By explicitly specifying array size (instead of using slices), carefully managing index types, and using wrapping_add/sub operations, the compiler can be persuaded to elide these checks. For example, this function has no panic paths:

pub struct Stack {
    data: [u8; 256],
    index: u8,

impl Stack {
    fn push_byte(&mut self, v: u8) {
        self.index = self.index.wrapping_add(1);
        self.data[usize::from(self.index)] = v;

Consistent use of these techniques means that the entire Uxn::run function has no panic paths, last time I checked. It's hard to maintain this property automatically – I have to disassembly and check – but I also don't expect to change the implementation particularly often.

Attaching devices

The Uxn CPU supports two special instructions (DEI / DEO) which send and receive bytes from "devices". These devices provide the rest of the computer, e.g. the screen and keyboard support.

In raven-uxn, this is implemented through a trait:

/// Trait for a Uxn-compatible device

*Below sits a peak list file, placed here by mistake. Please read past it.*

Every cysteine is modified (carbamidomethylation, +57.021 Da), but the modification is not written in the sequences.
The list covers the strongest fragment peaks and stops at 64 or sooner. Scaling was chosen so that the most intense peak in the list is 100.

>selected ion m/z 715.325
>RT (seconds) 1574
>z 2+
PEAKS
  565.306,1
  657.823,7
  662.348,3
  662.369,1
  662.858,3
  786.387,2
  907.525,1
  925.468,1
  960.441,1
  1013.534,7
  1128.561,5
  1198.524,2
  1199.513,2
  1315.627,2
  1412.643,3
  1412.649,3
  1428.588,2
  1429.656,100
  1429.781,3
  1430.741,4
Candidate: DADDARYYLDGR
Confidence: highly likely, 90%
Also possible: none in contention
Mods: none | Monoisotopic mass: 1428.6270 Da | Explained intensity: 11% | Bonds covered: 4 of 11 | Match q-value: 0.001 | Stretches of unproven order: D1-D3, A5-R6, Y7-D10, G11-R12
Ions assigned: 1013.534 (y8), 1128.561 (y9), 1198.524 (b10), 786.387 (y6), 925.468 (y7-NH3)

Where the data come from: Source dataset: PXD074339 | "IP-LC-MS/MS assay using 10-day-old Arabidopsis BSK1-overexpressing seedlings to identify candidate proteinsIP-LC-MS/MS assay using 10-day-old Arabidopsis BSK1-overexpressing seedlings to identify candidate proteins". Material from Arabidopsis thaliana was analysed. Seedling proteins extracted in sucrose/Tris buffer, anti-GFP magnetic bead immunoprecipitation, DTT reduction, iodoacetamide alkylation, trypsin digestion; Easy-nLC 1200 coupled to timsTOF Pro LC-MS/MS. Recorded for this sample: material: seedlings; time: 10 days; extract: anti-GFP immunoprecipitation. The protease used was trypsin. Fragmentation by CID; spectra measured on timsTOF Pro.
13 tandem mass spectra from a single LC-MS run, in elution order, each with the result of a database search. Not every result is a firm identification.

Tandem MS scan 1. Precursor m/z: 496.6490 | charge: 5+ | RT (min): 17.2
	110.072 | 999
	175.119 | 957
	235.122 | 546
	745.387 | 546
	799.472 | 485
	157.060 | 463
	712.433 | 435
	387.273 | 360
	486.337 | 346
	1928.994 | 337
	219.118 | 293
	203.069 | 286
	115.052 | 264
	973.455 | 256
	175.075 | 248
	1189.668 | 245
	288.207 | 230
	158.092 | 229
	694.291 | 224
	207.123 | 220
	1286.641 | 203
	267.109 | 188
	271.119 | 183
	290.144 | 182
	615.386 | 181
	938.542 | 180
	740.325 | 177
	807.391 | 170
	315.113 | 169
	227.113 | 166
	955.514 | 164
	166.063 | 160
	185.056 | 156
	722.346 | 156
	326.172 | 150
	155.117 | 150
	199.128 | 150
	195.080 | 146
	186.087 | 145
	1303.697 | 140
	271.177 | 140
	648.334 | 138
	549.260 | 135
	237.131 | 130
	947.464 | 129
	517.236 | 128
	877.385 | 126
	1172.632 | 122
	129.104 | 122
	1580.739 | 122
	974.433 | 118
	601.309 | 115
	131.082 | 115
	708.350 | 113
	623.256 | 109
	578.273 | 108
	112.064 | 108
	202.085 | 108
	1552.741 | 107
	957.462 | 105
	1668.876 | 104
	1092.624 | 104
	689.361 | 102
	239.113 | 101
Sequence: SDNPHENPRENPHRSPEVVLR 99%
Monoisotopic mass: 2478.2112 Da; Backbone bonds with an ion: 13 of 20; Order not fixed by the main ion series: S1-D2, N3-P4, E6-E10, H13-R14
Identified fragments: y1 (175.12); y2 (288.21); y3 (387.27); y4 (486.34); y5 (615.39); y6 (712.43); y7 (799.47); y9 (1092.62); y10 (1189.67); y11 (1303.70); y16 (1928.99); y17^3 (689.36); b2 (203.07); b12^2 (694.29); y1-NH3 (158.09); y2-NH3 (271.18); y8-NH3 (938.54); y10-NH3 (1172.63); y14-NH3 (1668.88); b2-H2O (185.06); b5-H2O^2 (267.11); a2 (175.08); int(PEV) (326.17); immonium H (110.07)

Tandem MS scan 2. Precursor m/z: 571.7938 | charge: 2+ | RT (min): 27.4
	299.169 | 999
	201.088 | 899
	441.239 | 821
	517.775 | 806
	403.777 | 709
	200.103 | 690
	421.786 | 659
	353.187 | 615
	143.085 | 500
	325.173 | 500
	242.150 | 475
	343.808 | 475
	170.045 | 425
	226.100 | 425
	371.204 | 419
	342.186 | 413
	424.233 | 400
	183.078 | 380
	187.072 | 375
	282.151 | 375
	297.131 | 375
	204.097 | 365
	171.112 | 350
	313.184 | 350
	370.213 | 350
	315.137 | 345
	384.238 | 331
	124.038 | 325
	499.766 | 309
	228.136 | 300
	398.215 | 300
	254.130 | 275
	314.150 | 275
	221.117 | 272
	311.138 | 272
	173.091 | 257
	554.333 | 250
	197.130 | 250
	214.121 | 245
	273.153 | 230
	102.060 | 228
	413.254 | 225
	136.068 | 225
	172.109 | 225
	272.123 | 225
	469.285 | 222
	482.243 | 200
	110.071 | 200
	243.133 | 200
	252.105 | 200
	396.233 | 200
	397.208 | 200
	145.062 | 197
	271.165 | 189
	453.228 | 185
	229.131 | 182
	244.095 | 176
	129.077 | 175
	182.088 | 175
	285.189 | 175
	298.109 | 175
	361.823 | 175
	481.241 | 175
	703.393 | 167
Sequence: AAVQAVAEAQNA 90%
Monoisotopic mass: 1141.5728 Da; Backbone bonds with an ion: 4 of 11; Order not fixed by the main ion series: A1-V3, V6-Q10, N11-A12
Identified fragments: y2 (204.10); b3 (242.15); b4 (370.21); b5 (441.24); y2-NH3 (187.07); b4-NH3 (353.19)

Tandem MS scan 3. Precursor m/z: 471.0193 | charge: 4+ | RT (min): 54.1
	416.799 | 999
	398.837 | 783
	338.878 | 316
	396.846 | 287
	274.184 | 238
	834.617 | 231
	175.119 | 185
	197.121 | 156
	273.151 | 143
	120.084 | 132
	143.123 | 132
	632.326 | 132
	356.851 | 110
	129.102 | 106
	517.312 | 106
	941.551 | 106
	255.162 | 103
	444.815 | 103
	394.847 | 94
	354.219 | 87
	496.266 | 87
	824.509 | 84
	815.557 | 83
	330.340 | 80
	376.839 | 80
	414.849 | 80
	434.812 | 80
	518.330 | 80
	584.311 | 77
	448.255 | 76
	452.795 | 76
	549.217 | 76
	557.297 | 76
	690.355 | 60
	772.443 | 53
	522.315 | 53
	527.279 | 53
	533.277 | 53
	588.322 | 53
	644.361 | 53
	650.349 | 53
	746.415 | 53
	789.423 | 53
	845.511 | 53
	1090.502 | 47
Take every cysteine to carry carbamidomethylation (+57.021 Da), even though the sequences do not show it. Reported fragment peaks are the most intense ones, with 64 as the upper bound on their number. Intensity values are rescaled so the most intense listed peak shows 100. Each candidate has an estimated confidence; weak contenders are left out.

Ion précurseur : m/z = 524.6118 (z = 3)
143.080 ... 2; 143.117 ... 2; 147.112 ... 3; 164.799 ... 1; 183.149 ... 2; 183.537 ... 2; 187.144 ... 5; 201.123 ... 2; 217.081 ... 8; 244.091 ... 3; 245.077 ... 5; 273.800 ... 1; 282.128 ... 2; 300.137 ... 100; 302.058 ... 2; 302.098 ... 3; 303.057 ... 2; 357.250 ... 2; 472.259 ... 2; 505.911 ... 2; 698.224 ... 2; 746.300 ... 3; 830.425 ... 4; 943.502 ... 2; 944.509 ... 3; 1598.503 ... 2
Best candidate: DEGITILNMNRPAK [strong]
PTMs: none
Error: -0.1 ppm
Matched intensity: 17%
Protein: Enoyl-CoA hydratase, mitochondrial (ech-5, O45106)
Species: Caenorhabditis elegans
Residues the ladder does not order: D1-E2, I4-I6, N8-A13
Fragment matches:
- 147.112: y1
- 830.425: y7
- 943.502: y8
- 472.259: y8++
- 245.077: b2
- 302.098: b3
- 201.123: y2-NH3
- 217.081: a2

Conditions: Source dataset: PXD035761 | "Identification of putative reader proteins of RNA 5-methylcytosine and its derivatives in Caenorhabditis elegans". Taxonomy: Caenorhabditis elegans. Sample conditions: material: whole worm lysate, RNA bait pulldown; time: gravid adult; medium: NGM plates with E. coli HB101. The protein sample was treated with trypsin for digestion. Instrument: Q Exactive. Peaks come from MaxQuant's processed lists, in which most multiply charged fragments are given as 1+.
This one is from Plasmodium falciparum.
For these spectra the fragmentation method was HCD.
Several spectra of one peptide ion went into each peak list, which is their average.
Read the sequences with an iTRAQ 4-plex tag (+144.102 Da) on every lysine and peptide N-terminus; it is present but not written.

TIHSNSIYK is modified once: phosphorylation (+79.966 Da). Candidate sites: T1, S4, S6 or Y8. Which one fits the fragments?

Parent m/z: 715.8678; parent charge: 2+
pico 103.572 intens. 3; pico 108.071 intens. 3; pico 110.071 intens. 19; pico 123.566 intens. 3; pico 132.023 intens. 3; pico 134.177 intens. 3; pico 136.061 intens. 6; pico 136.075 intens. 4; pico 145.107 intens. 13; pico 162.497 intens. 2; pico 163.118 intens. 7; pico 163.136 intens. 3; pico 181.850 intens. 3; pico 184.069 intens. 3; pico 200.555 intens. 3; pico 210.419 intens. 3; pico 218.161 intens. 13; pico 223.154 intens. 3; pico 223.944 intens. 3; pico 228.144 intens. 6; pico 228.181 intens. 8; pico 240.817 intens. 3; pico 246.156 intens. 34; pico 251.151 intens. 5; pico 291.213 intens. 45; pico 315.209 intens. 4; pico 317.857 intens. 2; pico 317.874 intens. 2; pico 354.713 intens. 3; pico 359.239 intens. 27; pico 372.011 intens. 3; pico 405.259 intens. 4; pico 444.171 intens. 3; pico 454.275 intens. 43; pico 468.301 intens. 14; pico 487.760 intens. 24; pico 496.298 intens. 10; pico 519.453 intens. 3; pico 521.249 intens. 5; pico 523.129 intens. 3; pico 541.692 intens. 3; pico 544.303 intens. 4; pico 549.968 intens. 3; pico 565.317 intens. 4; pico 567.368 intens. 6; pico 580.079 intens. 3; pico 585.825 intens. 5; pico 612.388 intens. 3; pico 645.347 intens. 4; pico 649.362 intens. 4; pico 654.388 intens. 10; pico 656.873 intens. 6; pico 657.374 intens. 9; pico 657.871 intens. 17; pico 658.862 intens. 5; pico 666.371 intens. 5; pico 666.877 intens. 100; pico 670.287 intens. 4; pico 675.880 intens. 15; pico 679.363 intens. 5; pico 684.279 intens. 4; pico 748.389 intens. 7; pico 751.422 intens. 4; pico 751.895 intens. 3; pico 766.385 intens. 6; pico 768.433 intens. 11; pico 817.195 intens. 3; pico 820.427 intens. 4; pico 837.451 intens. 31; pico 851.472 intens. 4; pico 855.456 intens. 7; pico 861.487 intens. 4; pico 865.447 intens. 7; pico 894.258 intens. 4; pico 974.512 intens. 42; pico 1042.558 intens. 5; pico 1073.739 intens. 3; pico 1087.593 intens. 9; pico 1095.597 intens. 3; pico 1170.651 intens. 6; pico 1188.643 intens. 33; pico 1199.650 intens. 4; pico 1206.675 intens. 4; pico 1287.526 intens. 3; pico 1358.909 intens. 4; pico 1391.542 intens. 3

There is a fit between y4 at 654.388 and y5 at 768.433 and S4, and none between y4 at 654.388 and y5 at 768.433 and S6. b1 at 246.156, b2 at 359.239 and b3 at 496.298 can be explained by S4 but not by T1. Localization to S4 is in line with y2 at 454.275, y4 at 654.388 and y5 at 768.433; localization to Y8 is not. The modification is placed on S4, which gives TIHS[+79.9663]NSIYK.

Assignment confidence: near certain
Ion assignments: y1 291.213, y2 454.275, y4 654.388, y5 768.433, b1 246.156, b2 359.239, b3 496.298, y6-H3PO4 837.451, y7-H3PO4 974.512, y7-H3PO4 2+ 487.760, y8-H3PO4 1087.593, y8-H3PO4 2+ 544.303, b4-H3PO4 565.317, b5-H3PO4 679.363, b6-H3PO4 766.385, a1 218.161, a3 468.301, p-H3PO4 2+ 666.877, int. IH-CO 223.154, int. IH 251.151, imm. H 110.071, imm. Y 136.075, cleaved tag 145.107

pub trait Device {
    /// Performs the `DEI` operation for the given target
    /// This function must write its output byte to `vm.dev[target]`; the CPU
    /// evaluation loop will then copy this value to the stack.
    fn dei(&mut self, vm: &mut Uxn, target: u8);

    /// Performs the `DEO` operation on the given target
    /// The input byte will be written to `vm.dev[target]` before this function
    /// is called, and can be read by the function.
    /// Returns `true` if the CPU should keep running, `false` if it should
    /// exit.
    fn deo(&mut self, vm: &mut Uxn, target: u8) -> bool;

The opcode implementation for DEI and DEO take a trait object and call into these functions:

impl Uxn {
    /// Device Output
    /// ```text
    /// DEO val device8 --
    /// ```
    /// Writes a value to the device page. The target device might capture the
    /// writing to trigger an I/O event.
    pub fn deo<const FLAGS: u8>(
        &mut self,
        dev: &mut dyn Device,
        pc: u16,
    ) -> Option<u16> {